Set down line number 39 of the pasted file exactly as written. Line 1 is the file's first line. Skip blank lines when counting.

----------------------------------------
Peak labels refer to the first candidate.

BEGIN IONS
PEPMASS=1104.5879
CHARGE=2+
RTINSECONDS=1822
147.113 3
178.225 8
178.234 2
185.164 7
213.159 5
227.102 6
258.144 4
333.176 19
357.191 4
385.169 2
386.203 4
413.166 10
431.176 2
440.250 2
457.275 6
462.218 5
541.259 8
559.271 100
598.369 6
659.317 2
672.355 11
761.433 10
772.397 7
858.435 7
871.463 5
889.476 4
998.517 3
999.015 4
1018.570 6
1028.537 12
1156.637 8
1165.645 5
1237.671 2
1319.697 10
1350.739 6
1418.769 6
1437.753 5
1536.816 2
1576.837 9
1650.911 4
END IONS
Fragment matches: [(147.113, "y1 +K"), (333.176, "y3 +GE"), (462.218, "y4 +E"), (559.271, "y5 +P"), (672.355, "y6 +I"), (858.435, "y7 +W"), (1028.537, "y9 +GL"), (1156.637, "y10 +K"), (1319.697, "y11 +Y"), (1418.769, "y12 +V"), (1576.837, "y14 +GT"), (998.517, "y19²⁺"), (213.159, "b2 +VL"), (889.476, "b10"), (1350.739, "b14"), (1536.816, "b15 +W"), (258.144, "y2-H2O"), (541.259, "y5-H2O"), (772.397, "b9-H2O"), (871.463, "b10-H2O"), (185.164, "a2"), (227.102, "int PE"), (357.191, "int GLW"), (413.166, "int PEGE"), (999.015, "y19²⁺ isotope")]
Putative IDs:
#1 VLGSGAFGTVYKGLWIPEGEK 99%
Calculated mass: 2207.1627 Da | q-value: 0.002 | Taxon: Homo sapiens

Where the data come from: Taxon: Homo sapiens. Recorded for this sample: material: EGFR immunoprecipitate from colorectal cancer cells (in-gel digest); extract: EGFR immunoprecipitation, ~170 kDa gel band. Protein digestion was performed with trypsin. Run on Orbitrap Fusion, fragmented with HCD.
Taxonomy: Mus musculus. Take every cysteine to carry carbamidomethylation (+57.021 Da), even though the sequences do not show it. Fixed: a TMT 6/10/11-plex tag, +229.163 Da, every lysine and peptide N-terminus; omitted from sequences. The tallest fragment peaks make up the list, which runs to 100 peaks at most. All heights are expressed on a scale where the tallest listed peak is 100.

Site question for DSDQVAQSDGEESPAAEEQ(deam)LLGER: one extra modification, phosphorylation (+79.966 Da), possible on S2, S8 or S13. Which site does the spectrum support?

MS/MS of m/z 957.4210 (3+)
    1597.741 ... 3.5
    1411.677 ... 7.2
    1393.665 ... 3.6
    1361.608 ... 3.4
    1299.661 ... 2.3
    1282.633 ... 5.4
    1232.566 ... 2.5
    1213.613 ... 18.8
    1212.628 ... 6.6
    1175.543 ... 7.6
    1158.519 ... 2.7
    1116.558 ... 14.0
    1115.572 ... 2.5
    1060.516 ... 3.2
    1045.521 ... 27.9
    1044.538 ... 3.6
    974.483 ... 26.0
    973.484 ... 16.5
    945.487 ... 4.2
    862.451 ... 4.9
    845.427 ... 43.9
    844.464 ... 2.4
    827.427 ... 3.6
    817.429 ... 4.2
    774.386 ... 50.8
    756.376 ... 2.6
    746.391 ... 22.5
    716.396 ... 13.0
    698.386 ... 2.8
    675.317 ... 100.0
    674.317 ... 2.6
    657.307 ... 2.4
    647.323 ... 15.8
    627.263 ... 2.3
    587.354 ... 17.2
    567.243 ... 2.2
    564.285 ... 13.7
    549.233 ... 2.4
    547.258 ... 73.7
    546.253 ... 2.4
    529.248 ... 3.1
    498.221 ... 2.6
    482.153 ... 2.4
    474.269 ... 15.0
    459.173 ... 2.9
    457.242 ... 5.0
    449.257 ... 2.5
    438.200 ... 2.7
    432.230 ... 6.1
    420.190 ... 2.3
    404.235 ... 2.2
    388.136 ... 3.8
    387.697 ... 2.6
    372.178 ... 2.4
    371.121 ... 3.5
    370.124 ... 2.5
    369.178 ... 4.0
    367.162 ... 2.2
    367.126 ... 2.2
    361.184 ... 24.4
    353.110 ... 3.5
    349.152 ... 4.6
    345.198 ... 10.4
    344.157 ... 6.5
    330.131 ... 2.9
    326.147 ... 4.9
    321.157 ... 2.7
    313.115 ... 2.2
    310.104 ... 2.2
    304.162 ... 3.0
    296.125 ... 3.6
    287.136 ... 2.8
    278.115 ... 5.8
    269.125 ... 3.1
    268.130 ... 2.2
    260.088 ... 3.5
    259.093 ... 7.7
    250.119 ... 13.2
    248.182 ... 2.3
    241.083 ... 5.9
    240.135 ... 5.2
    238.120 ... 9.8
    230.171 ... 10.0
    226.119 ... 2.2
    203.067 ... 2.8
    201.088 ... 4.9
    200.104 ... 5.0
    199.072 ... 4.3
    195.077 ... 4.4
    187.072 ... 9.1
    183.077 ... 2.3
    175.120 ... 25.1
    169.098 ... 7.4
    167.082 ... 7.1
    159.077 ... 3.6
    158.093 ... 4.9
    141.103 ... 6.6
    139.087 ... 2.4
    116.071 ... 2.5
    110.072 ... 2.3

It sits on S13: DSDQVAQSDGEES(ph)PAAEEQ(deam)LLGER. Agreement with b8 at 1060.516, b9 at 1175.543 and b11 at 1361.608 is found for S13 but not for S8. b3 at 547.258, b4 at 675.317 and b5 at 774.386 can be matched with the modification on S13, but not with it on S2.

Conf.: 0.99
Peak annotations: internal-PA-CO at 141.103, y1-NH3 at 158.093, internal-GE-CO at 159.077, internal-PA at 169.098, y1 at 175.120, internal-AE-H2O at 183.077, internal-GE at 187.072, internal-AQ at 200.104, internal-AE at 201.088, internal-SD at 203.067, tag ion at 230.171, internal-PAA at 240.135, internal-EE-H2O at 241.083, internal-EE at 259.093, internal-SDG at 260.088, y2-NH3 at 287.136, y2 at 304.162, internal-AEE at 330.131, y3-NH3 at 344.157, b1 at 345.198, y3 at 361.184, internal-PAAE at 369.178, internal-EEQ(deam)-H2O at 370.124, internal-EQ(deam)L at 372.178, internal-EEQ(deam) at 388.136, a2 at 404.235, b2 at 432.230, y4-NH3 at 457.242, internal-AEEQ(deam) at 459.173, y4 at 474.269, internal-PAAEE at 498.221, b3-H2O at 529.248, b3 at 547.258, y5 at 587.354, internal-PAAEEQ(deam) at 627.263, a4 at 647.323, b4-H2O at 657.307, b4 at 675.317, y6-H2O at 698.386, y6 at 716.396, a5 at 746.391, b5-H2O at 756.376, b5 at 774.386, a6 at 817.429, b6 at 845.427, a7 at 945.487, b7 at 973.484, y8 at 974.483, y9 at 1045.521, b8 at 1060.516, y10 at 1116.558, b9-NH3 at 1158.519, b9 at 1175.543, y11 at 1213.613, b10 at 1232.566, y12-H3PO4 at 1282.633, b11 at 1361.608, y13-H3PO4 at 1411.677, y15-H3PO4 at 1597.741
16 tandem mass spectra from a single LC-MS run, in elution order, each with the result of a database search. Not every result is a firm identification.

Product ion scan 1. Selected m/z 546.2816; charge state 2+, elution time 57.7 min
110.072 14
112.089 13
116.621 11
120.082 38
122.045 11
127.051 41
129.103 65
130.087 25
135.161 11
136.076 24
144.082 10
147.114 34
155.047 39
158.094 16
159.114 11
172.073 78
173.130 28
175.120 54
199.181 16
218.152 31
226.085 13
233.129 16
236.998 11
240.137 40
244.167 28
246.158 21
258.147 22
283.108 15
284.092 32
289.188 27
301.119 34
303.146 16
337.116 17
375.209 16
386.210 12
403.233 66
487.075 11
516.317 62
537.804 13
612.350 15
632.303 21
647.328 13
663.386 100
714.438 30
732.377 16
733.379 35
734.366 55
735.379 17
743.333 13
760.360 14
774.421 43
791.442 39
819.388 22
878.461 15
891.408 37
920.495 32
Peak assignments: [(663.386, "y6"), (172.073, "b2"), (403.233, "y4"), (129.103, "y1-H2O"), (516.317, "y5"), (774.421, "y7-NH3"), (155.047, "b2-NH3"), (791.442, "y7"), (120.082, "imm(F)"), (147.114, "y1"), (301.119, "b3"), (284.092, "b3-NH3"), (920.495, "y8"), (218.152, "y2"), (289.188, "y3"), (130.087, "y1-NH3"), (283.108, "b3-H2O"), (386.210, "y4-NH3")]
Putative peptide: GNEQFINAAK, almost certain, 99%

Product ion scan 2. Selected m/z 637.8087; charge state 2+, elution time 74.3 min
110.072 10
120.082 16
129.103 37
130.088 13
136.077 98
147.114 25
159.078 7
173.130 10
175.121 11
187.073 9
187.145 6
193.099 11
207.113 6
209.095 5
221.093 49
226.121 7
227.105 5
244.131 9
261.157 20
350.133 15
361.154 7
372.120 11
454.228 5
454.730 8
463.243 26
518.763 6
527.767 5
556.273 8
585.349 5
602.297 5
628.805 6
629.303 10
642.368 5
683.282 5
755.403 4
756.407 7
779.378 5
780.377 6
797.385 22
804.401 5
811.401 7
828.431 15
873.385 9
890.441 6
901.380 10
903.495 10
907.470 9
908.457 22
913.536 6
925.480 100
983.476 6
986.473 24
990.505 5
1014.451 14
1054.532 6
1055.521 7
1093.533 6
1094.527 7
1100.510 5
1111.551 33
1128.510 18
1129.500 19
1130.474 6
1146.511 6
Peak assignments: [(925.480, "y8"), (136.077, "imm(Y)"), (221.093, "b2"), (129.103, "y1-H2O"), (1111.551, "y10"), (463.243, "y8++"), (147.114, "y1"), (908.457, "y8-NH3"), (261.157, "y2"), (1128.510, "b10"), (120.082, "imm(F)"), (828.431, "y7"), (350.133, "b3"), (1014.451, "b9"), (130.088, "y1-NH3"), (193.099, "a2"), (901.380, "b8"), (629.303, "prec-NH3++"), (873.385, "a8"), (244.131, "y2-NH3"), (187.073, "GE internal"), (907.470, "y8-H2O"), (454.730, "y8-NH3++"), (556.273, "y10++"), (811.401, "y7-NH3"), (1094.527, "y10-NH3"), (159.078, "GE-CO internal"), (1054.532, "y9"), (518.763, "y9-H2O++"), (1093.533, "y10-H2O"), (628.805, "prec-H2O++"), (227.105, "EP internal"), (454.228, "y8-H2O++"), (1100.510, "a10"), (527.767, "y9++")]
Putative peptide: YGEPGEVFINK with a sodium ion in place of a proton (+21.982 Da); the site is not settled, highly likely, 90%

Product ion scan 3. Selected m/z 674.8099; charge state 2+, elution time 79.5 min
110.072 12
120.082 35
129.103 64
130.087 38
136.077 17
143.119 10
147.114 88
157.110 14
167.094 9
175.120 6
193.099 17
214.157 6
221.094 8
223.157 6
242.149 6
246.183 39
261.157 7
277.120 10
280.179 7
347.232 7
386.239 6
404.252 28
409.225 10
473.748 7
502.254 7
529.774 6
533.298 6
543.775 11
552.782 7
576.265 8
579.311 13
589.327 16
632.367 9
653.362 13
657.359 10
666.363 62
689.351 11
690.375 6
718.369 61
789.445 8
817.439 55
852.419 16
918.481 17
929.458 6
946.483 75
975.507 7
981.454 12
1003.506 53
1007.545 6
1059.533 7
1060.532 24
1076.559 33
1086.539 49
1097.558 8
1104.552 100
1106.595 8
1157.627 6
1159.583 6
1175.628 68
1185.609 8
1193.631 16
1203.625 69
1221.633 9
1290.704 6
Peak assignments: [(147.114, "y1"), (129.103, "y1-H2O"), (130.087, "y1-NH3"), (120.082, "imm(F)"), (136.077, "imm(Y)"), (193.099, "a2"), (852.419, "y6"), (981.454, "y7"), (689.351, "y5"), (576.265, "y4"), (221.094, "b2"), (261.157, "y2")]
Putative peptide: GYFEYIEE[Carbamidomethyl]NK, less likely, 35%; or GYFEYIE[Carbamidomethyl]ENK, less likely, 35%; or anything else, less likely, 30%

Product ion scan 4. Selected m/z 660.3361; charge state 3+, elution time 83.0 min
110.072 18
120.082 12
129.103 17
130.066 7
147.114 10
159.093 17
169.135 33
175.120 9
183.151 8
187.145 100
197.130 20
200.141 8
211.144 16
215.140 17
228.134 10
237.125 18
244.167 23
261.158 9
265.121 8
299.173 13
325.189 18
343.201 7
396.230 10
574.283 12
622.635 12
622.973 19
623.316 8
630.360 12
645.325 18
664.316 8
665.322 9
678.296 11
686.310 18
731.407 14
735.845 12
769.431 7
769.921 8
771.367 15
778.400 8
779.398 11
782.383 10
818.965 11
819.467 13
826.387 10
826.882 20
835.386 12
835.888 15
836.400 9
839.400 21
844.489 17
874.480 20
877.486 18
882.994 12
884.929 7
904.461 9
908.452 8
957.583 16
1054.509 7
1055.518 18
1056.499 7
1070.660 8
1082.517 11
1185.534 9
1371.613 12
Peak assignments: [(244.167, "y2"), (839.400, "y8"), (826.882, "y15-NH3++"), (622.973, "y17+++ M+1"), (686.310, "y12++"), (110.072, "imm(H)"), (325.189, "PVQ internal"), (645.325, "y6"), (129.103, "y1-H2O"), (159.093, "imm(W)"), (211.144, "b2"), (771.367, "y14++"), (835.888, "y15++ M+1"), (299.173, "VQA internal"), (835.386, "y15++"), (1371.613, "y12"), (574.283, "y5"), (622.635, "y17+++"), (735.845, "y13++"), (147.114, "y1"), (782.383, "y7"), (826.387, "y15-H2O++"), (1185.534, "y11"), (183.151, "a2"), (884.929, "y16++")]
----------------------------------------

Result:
1319.697 10